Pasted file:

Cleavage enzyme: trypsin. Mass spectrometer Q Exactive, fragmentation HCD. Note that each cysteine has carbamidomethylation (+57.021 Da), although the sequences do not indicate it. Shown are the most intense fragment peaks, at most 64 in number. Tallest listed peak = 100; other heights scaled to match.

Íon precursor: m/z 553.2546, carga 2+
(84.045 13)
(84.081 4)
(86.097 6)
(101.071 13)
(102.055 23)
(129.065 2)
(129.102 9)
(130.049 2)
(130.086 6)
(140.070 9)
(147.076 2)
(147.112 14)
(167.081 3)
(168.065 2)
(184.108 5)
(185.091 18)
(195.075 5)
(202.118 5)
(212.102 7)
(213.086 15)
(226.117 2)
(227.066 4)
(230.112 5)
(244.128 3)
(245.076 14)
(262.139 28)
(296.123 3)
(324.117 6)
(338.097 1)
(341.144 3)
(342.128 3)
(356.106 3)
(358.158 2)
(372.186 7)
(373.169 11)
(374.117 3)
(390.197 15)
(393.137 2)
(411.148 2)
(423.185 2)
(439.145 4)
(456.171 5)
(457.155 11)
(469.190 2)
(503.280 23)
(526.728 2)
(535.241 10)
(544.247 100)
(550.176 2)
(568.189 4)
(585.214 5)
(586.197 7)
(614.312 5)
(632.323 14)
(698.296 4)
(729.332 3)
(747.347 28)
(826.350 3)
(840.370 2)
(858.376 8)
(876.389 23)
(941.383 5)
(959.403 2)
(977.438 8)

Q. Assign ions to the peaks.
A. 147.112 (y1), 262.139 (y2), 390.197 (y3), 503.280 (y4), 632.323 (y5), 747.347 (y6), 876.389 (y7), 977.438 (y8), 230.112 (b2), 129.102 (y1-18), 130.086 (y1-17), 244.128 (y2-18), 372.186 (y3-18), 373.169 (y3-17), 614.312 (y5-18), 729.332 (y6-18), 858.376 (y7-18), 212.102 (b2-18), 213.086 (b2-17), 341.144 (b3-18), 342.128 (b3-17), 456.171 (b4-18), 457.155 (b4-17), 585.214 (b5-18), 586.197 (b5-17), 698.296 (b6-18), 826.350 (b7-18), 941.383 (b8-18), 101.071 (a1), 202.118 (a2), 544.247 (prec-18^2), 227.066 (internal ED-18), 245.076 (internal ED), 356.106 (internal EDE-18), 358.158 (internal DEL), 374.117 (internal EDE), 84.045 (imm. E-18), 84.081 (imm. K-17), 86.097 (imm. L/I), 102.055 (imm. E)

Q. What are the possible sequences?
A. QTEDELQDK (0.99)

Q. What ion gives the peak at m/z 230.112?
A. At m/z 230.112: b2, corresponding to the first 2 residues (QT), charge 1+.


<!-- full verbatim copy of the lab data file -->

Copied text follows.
Cleavage enzyme: trypsin. Mass spectrometer Q Exactive, fragmentation HCD. Note that each cysteine has carbamidomethylation (+57.021 Da), although the sequences do not indicate it. Shown are the most intense fragment peaks, at most 64 in number. Tallest listed peak = 100; other heights scaled to match.

Íon precursor: m/z 553.2546, carga 2+
(84.045 13)
(84.081 4)
(86.097 6)
(101.071 13)
(102.055 23)
(129.065 2)
(129.102 9)
(130.049 2)
(130.086 6)
(140.070 9)
(147.076 2)
(147.112 14)
(167.081 3)
(168.065 2)
(184.108 5)
(185.091 18)
(195.075 5)
(202.118 5)
(212.102 7)
(213.086 15)
(226.117 2)
(227.066 4)
(230.112 5)
(244.128 3)
(245.076 14)
(262.139 28)
(296.123 3)
(324.117 6)
(338.097 1)
(341.144 3)
(342.128 3)
(356.106 3)
(358.158 2)
(372.186 7)
(373.169 11)
(374.117 3)
(390.197 15)
(393.137 2)
(411.148 2)
(423.185 2)
(439.145 4)
(456.171 5)
(457.155 11)
(469.190 2)
(503.280 23)
(526.728 2)
(535.241 10)
(544.247 100)
(550.176 2)
(568.189 4)
(585.214 5)
(586.197 7)
(614.312 5)
(632.323 14)
(698.296 4)
(729.332 3)
(747.347 28)
(826.350 3)
(840.370 2)
(858.376 8)
(876.389 23)
(941.383 5)
(959.403 2)
(977.438 8)

Q. Assign ions to the peaks.
A. 147.112 (y1), 262.139 (y2), 390.197 (y3), 503.280 (y4), 632.323 (y5), 747.347 (y6), 876.389 (y7), 977.438 (y8), 230.112 (b2), 129.102 (y1-18), 130.086 (y1-17), 244.128 (y2-18), 372.186 (y3-18), 373.169 (y3-17), 614.312 (y5-18), 729.332 (y6-18), 858.376 (y7-18), 212.102 (b2-18), 213.086 (b2-17), 341.144 (b3-18), 342.128 (b3-17), 456.171 (b4-18), 457.155 (b4-17), 585.214 (b5-18), 586.197 (b5-17), 698.296 (b6-18), 826.350 (b7-18), 941.383 (b8-18), 101.071 (a1), 202.118 (a2), 544.247 (prec-18^2), 227.066 (internal ED-18), 245.076 (internal ED), 356.106 (internal EDE-18), 358.158 (internal DEL), 374.117 (internal EDE), 84.045 (imm. E-18), 84.081 (imm. K-17), 86.097 (imm. L/I), 102.055 (imm. E)

Q. What are the possible sequences?
A. QTEDELQDK (0.99)

Q. What ion gives the peak at m/z 230.112?
A. At m/z 230.112: b2, corresponding to the first 2 residues (QT), charge 1+.